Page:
One of the most stressful aspects of looking for a developer job is prepping for technical interviews. Often it’s the problem solving questions that keep candidates up late at night. These problems aren’t geared towards your knowledge of a particular language–the recruiter would expect you to already have a certain level of expertise in a language. Rather, the technical interview tests your problem solving process. How do you think about a problem? Do you communicate effectively, or do you simply internalize a problem?
Though you generally don’t need to have a strong mathematics background to succeed in coding challenges, it helps to know the basics. For example, it would be helpful to know what prime numbers are if you’re asked to list a series of prime numbers in a challenge. Math.com is a great review site that presents a simplified overview of concepts.
Below, we’ve listed sites that provide challenges that will help you sharpen your problem solving skills. But to build good habits, you should practice communicating your thoughts out loud, as if someone were in the room with you.
If you’re not looking for the bells and whistles of community based code challenge sites, then Project Euler is the best website to find a range of challenges. There are 663 problems on the site for you to bang your brain against. Many of these problems are fair game in a technical interview.
Kattis positions itself as a platform for companies, schools, and problem solvers. Problem-solvers specifically get to select from a list of alphabetically ordered problems. The website also offers a leaderboard of its top 100 users. Like many other code competition sites, the top coders can then attract employers.
Codility for Programmers is an extension to the technical recruitment platform. The real value of this website is their lesson plan, which walks you through challenges based on topics like sorting, time complexity, and search algorithms. Every once in a while, Codility also offers challenges that can earn you a “Codility award.” The submissions are tested for correctness and performance. Awards of silver and gold are given to the runner up and top solution respectively.
Hacker Rank is the grand daddy of code challenge websites. If you have the misfortune of stumbling upon the website’s front page, it can be hard to notice that fact due to the way it markets itself as a job matching site. If you make your way to Hacker Rank’s dashboard, however, you’ll find a trove of tutorials that focus on algorithms, data structures, and mathematics. Due to the sites popularity, gaining recognition on the site by participating in competitions can also get you noticed by employers.
Tech Gig is structured like most other code challenge websites. Though, the barrier to entry for Tech Gig is much more apparent. Hacker Rank requires a login to access challenges and practice problems, but Tech Gig requires a log in from the get-go. The only options for registration are professional and student–and nothing in between. Otherwise, the website offers a nice self evaluation mode that can help inform you about the skills you need to improve upon.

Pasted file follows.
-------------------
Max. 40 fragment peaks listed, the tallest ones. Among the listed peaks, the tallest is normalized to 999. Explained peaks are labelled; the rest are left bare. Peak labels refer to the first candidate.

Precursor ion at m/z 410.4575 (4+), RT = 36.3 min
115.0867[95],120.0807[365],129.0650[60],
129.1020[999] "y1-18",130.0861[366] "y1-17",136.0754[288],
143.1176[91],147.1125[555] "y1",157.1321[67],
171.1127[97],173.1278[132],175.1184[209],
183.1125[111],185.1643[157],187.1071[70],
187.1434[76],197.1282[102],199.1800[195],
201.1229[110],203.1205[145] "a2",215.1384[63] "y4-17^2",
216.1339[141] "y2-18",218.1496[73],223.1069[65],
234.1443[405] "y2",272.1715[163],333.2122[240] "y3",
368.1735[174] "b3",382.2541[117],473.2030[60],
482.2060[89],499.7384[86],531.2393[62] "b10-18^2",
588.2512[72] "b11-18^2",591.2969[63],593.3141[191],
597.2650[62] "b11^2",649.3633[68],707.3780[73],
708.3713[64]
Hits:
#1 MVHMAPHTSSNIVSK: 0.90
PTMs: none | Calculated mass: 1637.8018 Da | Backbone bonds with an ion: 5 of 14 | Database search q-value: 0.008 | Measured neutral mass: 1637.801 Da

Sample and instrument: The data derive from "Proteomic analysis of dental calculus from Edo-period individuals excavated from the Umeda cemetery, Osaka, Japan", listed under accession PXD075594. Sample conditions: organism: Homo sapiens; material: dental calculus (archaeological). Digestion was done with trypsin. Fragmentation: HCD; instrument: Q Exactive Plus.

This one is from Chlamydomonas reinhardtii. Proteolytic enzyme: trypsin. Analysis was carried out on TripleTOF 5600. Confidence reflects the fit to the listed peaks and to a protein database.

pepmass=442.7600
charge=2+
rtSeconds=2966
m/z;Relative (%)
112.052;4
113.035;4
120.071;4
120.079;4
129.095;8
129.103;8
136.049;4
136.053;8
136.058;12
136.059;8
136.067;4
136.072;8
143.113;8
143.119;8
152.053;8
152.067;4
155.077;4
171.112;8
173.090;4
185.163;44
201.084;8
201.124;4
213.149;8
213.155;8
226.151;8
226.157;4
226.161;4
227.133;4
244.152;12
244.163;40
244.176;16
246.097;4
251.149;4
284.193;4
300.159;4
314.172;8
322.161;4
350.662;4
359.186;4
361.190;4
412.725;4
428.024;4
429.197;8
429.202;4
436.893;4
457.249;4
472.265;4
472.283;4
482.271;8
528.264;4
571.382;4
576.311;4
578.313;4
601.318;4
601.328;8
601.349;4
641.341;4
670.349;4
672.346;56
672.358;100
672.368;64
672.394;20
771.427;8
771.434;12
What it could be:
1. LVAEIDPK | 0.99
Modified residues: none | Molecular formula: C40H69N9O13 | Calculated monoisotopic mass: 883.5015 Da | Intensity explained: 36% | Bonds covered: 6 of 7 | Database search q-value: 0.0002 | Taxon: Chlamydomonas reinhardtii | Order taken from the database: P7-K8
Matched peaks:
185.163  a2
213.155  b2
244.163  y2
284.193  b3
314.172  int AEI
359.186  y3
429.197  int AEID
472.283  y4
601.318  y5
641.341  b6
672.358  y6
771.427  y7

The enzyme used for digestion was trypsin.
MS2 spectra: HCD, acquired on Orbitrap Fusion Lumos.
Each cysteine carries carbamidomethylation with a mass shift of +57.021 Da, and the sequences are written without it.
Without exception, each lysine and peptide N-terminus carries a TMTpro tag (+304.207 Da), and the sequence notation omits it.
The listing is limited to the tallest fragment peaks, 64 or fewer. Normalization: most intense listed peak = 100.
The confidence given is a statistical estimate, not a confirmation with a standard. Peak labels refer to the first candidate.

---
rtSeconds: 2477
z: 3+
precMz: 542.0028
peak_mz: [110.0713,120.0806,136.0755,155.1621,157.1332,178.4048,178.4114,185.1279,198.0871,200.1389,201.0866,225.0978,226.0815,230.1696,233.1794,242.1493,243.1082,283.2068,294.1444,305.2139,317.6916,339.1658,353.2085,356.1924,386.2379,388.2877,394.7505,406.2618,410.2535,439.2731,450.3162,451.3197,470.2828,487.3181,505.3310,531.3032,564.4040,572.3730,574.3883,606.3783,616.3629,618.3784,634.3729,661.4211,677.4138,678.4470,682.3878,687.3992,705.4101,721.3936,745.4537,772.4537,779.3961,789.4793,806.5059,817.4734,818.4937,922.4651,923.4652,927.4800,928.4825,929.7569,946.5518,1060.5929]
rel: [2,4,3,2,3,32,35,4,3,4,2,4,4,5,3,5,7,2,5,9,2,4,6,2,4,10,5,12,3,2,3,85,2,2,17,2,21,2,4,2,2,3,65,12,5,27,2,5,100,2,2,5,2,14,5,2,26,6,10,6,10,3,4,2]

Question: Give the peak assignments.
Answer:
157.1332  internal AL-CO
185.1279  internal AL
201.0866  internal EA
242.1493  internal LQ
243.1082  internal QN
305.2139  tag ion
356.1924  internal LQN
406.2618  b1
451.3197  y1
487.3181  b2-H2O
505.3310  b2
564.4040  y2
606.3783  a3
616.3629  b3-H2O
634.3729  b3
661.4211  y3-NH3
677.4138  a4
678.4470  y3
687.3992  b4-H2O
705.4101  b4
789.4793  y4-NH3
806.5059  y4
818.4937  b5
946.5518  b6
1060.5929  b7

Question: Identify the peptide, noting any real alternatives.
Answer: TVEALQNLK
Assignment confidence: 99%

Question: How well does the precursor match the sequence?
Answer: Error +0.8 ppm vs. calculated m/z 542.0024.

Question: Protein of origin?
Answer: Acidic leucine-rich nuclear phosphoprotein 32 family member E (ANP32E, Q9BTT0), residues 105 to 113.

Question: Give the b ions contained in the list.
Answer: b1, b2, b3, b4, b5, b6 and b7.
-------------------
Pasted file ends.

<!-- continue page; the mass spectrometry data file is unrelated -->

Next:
Code Chef is an excellent site for competition due, in large part, to their community. There are usually a few contests to whet your problem-solving appetite and these contests can be hosted by anyone in the Code Chef community. What’s also great is the Stack Overflow-esque question board that sits on the home page, reminding you of the help that the community is willing to offer to its struggling members. There’s also a practice section that groups problems into beginner, easy, medium, and hard.
What makes this website stand out from the rest is that the community offers real world interview questions for you to sink your teeth into. These questions are divided into system design, object-oriented design, operating systems, algorithms, databases, and shell. The practice challenges can be accessed immediately without the need to log in. You can get right to solving challenges that range from easy to hard. Another nice bonus is the built in editor that allows you to do everything in the browser. It must be noted that certain challenges require a premium account to access them, but those premium challenges are few in number.
Of all the problem-solving/challenge sites listed here, Code Wars has the biggest barrier to entry; you have to prove that you know the rudiments of your language of choice before you can proceed. However, the challenge is incredibly easy and functions as more of an inside joke. Once you sign up, you have the option of choosing a skill level ranging from learner to senior developer. There are a bevy of “katas” or challenges to choose from. Challenges are devised by the community. Code Wars provides arguably the best problem solving platform. You have a customizable editor along with pre-written tests that help you get into a real world problem-solving mindset.